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A culinary obsession for published author

Alumna Katrina Meynink, an accomplished food journalist, recipe developer and author of three popular books (Kitchen Coquette, Bistronomy French Food Unbound, and Lulu Le Baby Chef) talks about her life before and after Le Cordon Bleu.

What did you study at Le Cordon Bleu?

I studied a Le Cordon Bleu Master of Arts (Gastronomy) in 2007; Hautes Etudes du Goût (Advanced Studies in Taste) with LCB Paris (2009), and Basic & Intermediate Cuisine at Le Cordon Bleu Sydney graduating in 2012.

Where have you worked & in what roles since Le Cordon Bleu?

I’ve worked as a freelance food writer for Fairfax Daily Life/ Good Food (The Age and Sydney Morning Herald) and Gourmet Traveller, and as ghost writer/food editor assisting publishing houses and chefs with writing their cookbooks. I’ve authored three books: Kitchen Coquette, Bistronomy French Food Unbound, and Lulu Le Baby Chef.

I am obsessed with food and I love the challenging and creative environment. I’ve always wanted the opportunity to use my hands when working, sitting at a desk all day was never going to be an option for me.

Why did you decide to study with Le Cordon Bleu?

I had been deliberating what to do with my growing obsession with food so I applied for a James Beard Scholarship and was lucky enough to receive two – which covered the costs of Basic and Intermediate Cuisine at Le Cordon Bleu.

What did you enjoy most about your study at Le Cordon Bleu?

I loved the practical classes at Le Cordon Bleu! The opportunity to cook every day and really cover off on the technical elements of cookery has helped me considerably in my daily career as both a food writer and recipe developer. I have found that chefs trust you more because they know you understand food and any food related terminology. It also gives you an excellent ability to critique or see issues with recipes – a very important time saver when working with chefs on their cookbooks.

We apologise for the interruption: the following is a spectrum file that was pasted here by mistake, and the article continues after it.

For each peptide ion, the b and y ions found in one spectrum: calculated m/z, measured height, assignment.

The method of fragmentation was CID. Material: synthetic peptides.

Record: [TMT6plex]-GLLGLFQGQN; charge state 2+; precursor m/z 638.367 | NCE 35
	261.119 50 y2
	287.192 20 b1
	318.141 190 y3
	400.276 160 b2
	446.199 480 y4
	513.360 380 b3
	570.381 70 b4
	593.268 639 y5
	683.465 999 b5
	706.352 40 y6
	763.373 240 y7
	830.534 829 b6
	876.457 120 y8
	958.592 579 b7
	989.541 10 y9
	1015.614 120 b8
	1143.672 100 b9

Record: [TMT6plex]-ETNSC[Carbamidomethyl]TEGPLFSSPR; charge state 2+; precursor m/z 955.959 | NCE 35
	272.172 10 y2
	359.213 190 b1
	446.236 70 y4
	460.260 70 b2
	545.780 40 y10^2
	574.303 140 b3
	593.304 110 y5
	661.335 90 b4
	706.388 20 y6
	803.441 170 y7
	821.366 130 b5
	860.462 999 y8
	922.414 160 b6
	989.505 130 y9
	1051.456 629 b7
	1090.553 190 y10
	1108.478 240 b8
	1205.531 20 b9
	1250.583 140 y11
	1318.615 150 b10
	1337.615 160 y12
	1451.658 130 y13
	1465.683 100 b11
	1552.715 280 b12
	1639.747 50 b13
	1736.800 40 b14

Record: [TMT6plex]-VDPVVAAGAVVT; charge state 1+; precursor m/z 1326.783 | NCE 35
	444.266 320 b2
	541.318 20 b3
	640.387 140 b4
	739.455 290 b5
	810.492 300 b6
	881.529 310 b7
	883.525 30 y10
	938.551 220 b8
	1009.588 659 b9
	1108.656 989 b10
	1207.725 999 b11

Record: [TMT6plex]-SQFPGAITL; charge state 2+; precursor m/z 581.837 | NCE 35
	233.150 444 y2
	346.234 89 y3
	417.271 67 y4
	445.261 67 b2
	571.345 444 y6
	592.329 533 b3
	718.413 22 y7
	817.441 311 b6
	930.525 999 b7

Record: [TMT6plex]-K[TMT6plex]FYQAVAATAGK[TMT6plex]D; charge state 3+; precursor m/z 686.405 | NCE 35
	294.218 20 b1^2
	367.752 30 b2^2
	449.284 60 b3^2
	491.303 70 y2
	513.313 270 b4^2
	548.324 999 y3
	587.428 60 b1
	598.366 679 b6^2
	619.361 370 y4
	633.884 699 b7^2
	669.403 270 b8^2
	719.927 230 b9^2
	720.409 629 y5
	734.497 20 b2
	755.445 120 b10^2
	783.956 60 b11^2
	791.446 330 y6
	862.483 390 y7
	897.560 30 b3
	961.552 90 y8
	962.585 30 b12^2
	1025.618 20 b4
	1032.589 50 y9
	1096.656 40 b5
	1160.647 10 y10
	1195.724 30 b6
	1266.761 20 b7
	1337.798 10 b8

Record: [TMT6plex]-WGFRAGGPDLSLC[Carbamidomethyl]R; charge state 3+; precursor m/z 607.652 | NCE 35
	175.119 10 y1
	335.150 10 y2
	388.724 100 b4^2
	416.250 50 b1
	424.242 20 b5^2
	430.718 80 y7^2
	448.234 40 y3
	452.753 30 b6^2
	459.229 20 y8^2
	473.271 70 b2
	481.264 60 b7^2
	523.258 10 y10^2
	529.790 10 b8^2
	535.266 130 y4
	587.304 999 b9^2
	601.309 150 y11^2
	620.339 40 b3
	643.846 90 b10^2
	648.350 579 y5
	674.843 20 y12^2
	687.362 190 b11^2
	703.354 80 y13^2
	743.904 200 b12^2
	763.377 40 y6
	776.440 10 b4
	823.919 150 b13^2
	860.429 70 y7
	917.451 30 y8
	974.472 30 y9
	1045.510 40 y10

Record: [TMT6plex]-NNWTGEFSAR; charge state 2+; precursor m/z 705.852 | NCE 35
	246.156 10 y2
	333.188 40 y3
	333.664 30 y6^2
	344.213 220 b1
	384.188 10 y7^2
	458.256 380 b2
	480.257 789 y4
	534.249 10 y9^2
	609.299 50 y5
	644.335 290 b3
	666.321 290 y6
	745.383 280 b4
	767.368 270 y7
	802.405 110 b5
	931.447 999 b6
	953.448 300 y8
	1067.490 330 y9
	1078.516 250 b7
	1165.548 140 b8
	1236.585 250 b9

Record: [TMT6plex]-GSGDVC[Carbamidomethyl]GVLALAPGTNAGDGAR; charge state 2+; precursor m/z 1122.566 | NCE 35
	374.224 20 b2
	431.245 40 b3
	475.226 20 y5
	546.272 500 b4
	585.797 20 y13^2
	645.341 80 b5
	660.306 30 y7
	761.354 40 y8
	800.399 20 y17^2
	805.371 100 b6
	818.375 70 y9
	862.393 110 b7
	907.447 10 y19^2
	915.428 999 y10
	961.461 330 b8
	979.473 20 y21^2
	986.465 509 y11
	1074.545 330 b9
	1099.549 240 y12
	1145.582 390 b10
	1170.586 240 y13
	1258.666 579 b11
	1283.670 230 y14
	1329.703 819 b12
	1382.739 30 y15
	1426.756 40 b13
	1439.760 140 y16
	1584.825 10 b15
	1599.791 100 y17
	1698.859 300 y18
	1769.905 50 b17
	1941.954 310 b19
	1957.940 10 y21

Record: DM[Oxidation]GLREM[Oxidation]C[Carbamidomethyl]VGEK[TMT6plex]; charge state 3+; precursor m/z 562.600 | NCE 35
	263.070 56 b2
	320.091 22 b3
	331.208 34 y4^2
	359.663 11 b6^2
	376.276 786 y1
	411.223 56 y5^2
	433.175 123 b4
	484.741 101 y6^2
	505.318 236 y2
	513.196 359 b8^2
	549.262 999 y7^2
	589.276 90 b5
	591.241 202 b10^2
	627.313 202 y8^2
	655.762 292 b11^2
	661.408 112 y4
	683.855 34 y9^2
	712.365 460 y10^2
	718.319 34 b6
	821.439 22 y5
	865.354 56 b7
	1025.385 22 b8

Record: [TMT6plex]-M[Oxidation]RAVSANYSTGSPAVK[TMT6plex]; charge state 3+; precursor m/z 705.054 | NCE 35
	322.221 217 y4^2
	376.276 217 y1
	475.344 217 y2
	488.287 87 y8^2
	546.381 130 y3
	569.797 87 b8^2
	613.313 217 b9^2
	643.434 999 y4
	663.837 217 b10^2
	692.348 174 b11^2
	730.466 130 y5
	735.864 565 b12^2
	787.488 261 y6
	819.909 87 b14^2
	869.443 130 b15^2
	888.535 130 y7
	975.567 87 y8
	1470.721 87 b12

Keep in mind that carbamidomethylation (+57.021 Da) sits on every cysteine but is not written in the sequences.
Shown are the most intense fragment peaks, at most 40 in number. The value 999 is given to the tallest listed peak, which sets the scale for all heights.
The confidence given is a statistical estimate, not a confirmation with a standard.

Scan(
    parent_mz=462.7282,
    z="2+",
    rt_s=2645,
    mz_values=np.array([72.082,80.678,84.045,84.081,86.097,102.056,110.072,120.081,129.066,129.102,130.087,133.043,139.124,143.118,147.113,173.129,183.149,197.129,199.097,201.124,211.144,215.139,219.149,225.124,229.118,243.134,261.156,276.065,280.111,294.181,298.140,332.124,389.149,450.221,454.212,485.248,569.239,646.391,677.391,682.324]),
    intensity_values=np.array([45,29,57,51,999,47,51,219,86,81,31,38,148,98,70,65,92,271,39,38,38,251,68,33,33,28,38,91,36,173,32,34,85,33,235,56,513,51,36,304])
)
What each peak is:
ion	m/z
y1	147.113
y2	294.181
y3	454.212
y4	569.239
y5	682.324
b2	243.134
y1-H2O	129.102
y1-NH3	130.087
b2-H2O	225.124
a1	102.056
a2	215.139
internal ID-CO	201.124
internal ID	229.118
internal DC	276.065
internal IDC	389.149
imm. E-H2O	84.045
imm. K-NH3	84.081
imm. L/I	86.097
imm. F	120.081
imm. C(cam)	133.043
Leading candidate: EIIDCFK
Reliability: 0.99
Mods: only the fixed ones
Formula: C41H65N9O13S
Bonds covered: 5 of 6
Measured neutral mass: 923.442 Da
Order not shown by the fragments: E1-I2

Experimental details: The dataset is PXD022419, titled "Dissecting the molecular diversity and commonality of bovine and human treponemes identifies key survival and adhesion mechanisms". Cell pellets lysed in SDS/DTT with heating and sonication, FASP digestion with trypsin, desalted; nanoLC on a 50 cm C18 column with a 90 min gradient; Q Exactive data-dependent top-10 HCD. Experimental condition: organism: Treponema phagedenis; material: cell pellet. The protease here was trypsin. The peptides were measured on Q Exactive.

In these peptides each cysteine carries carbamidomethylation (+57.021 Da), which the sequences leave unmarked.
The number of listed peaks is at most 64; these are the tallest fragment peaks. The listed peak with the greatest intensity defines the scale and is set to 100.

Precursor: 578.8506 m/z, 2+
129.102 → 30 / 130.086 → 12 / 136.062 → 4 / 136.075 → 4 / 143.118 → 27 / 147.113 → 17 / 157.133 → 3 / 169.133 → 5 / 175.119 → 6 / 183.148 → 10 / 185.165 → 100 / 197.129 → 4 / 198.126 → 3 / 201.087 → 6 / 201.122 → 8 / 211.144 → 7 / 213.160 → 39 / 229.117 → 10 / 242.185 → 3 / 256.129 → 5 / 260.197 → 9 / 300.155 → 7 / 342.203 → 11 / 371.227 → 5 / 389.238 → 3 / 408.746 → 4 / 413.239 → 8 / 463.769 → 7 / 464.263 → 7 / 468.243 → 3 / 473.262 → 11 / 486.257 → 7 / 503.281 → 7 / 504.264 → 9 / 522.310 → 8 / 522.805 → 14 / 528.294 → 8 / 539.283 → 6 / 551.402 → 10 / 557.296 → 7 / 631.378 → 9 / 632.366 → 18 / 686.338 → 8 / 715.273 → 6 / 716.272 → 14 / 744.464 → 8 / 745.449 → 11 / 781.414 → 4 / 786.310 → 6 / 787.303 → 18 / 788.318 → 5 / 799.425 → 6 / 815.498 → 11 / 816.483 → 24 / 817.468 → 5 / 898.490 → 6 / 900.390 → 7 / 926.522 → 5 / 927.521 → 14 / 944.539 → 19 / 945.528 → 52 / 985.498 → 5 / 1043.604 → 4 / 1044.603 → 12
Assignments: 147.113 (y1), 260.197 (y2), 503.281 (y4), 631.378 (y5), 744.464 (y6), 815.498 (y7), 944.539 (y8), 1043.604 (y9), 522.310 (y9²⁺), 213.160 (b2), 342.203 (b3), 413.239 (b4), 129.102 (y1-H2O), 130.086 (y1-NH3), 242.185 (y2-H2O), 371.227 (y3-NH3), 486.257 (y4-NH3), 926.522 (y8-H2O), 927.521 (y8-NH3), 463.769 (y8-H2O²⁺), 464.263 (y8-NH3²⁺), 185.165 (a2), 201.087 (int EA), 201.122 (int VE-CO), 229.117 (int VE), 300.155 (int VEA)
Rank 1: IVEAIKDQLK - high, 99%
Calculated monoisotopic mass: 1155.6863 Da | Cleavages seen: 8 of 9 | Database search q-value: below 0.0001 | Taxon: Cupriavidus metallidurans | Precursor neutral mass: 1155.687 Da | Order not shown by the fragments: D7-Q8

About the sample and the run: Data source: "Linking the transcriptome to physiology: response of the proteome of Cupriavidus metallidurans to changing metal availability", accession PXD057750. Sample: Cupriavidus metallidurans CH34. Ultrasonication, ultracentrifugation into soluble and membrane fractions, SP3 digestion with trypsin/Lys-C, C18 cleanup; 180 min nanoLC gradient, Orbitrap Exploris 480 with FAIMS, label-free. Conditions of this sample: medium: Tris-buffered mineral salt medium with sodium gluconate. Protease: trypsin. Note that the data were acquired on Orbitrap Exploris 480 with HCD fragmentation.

Who inspires you in the industry and why?

I am so sad, but we have recently lost three of the greatest and most inspiring food writers – AA Gill, Anthony Bourdain and Jonathon Gold. They had a unique ability to engage the average man with food and how food intersects and expresses our everyday lives.  Thankfully, we still have the writing of Jay Rayner!

What achievements are you most proud of?

My books. Writing and researching for Bistronomy French Food Unbound was a phenomenal experience. I received the Julia Child research grant via the James Beard Foundation and was able to interview chefs for the book and live in Paris for a few months, which was nothing short of glorious! It was an amazing opportunity to work with chefs who are without a doubt the best at what they do and also work with a publishing team that shared the same vision for the book.

My latest book Lulu Le Baby Chef, a children’s book about a baby chef who travels the world searching for the perfect ingredient, has been a labour of love and to receive the wonderful feedback and also, participate in the early education of children about food has been an incredibly rewarding experience.

What obstacles did you overcome and what did you learn?

As a writer, you are constantly knocked back. Particularly in food, an extremely competitive publishing environment, so I have learnt to have a thick skin and to be persistent - you never know what is around the corner or who you might meet. Opportunity really is everywhere.

What advice would you give to current Le Cordon Bleu students?

To think broadly about what kind of career you want out of food. The industry and the opportunities within it are huge so it is really beneficial to keep an open mind. The kitchen can take many forms.

Work hard. Work for free. Work for a pittance. Spend the time in restaurant kitchens, catering kitchens, magazine testing kitchens. This will really help you hone in on how you want to work within the industry.

CRICOS: 02380M/RTO: 4959